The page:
The Seattle Seahawks will represent the NFC in Super Bowl XLVIII after dispatching the division rival San Francisco 49ers by a score of 23-17 on Sunday night. This will be the second trip to the Super Bowl for the franchise, with their first coming after the 2005 season in which they fell to the Pittsburgh Steelers.
Now, Seattle will return to the promised land with a very winnable matchup vs. the Denver Broncos at MetLife Stadium on February 2. Denver boasts the best offense in the NFL with a total of 7,317 yards gained while scoring nearly 35 points per game. The Seahawks counter with the best defense in the league, allowing 4,378 yards and a little over 14 points per game.
It will be very interesting to see how the Seahawks approach Denver defensively. It is never easy to game plan for a quarterback such as Peyton Manning who can and will spread the ball around to many different targets in all areas of the field, all of them with 60 or more catches.
Denver usually lines up with at least three wide receivers on the field, which will likely see Seattle bring out their nickel defense. That would crank up the pressure on Byron Maxwell and Jeremy Lane, who will likely be tasked with shutting down Wes Welker in the slot.
Seattle plays mostly man-to-man defense, which has been very successful for them. The risk of Manning escaping the pocket is low, which will allow Bobby Wagner and Malcolm Smith or K.J. Wright to rush or drop into coverage instead of needing to keep an eye on Peyton.
One possibility for Seattle could be using Bruce Irvin at a pass-rushing defensive end role in passing situations. Irvin was converted to weakside linebacker in training camp by Pete Carroll, but with the amount of time that could be spent with five or more defensive backs, it may be wise to add his speed to the defensive line rotation. Denver has only allowed 20 sacks all season which is due in part to their offensive line, but also the smarts of their quarterback to distribute the ball quickly.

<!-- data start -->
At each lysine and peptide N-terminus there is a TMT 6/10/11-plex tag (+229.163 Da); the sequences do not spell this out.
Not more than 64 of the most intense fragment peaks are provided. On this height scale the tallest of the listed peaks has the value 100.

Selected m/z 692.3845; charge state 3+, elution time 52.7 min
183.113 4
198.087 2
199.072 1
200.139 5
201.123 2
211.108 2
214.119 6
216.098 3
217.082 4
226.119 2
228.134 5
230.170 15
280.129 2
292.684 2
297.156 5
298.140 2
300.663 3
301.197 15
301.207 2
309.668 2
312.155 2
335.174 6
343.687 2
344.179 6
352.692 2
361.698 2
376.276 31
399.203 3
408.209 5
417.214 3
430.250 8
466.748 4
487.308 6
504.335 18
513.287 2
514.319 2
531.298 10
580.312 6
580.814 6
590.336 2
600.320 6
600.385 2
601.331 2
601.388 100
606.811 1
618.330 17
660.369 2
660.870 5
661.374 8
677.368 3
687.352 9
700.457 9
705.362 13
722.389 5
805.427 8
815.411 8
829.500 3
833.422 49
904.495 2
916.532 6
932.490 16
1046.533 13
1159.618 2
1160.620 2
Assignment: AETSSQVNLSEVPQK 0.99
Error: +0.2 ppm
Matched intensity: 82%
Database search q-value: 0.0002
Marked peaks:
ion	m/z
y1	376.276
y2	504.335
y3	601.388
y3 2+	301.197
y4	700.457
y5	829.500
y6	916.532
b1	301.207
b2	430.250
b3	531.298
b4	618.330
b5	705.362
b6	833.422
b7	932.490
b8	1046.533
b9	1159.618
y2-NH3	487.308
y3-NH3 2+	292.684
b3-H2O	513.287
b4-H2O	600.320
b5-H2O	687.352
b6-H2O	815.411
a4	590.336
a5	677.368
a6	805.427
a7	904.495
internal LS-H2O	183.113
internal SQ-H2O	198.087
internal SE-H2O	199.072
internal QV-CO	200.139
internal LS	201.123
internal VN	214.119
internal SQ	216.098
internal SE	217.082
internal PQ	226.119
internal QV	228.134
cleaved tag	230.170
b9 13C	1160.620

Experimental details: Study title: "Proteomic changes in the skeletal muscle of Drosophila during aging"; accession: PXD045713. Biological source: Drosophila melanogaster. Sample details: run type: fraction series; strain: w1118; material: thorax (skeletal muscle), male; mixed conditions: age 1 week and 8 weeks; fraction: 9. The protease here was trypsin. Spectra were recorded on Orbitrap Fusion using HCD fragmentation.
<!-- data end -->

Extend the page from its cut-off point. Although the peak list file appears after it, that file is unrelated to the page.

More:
The matchup that will be the most interesting will be Kam Chancellor vs. Julius Thomas. Thomas has been one of Manning’s favorite targets, especially in the red zone. Thomas has caught 79 passes for 949 yards and 12 touchdowns this season while the Seahawks defense has only allowed five touchdown receptions by tight ends. Chancellor has neutralized two of the other high-end tight ends recently in Jimmy Graham and more recently Vernon Davis.
Forcing turnovers has been a forte for this Seattle defense, which is leading the league with 43 takeaways; this will be the most important thing that Seattle does. In the three losses by Denver this season, the Broncos have eight turnovers compared to just 20 in their 15 wins.
When Russell Wilson gets the ball, it will be very important for Seattle to hold on to it. The time of possession will be critical for Seattle since Denver likes to run a no-huddle type of offense. Any sustained break for the defense will be very beneficial.
This plays just perfectly with the Seahawks’ offensive strategy of establishing Marshawn Lynch and the running game as a means to control tempo, and will help the team set up those deadly play-action passes. Seattle will attempt to lure Denver into bringing a safety up in run coverage, which will open up the long ball for Golden Tate, Doug Baldwin or even Jermaine Kearse.
When the long-ball attempt comes, it will be even more important for Wilson to make a good throw and for the receivers to not drop the ball. If Seattle can come out and play their style of game mistake-free on both sides of the ball, then they will leave New Jersey with their first Lombardi Trophy.